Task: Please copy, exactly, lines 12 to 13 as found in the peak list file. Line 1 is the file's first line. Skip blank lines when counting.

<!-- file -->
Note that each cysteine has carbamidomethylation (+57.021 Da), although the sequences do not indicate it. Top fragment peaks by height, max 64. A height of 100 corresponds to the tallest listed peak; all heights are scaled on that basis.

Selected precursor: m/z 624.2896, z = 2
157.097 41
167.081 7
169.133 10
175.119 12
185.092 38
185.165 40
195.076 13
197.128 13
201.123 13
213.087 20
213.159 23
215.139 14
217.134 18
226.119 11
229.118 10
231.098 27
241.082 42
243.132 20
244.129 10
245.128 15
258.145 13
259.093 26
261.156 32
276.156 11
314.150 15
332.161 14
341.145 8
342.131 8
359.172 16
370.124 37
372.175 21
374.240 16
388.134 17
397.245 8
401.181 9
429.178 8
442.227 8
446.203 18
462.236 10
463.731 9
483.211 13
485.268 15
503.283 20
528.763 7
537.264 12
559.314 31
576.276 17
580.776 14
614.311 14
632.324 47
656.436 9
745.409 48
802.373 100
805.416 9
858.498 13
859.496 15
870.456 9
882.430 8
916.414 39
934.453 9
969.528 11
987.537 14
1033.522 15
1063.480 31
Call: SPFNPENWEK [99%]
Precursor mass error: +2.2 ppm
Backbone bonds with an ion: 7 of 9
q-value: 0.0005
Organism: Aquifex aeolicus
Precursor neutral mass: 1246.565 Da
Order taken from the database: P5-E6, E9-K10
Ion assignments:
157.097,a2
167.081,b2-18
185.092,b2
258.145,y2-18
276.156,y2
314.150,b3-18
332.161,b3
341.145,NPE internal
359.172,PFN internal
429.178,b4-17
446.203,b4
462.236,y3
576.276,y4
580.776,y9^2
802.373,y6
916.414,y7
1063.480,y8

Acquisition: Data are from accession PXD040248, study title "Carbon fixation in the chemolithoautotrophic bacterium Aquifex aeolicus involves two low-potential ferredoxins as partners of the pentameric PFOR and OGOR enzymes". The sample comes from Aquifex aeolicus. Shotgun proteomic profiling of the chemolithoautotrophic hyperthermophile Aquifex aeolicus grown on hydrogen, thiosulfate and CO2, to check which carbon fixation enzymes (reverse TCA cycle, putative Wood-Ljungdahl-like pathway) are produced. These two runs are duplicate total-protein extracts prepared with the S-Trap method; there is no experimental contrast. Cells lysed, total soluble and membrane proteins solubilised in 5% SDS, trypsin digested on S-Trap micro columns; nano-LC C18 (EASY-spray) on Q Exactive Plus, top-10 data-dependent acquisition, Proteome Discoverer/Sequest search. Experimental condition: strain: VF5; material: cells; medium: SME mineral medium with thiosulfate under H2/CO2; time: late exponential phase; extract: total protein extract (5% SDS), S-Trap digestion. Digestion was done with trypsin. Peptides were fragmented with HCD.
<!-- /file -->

213.087 20
213.159 23